Ernie Smith has been a great dad – encouraging all three of us to get qualified, always willing to refurbish bikes for us and help with gardening or household jobs as we grew older and able to mend broken toys, electrical appliances as well as cars and motorbikes. He’s always been involved in charitable works, more recently, the Red Cross, and I think we will always picture him when he “starred” in an amateur video wearing Red Cross uniform complete with cap pulled down almost to his nose. “Stay Calm but act quickly” was his opening line to be repeated many times after each short section and by the end we were all in hysterics.
When we moved to Wordsworth Drive he saved money by erecting a concrete panelled garage. This he filled with many electrical spares and tools. It was very out of character when dad drove his car home after a night out with contractors. The car was put away in the garage but Bob and I had to jack it up next day to recover the tool box he had driven over.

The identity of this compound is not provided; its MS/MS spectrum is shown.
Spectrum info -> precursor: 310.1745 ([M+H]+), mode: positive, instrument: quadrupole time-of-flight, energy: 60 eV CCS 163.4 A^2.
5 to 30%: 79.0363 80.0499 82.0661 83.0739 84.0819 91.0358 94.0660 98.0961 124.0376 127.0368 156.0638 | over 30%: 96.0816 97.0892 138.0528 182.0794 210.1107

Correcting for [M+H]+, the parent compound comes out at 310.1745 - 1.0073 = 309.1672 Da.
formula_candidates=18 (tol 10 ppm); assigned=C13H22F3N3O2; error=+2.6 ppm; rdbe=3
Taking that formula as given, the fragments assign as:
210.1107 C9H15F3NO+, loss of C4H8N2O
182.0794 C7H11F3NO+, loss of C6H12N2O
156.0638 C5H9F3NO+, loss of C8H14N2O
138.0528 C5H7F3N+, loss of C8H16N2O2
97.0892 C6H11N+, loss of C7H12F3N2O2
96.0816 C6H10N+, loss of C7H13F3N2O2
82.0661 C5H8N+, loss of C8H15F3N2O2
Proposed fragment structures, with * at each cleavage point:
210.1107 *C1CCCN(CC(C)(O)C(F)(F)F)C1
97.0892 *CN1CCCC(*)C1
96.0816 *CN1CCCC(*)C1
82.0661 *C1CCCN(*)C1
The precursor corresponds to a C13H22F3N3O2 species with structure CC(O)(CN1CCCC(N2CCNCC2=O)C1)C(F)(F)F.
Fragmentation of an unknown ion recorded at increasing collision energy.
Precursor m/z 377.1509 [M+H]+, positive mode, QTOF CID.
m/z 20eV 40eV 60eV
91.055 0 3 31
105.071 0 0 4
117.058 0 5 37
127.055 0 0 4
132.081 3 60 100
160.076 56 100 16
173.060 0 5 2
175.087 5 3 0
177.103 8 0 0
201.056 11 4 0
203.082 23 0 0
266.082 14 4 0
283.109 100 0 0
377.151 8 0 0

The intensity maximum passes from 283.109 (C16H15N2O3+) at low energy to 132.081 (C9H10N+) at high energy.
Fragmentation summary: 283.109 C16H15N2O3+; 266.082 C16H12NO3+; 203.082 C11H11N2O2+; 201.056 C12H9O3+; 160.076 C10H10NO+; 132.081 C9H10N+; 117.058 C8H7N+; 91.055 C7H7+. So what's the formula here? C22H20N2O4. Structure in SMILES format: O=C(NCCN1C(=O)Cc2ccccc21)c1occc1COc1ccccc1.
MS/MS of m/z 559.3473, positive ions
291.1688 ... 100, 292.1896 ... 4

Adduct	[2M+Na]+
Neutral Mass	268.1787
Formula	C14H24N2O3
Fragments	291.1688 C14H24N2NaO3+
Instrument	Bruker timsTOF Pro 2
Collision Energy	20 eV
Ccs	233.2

After working for Milton Keynes Development Corporation on street lighting and latterly on children’s play areas he retired but kept busy: Stony Stratford Red Cross, Scouting for Boys with a Disability including driving the Scout Ambulance; kept him and mum busy. A very serious car accident in 1991 still didn’t stop him and recovery including Friendly Hotel Gym membership followed. Most of his retirement activities were done with mum, especially since dad was the only driver! Mum would go to Campbell Centre as volunteer receptionist whilst dad would assist rehab patients in the Hydro pool. Both worked hard as members of MKH League of Friends making the dream of a local hospital a reality.
Dad managed to whistle and smile under all difficulties even after losing Muriel. At the end of his days he still gave us a smile but we were not sure if he knew us all. He loved to see the great grand children and would show his pleasure playing cars and sharing sweets which they would take to him.
He had a full life and gave a lot of his time to others and although we are sad to lose him he was a great example.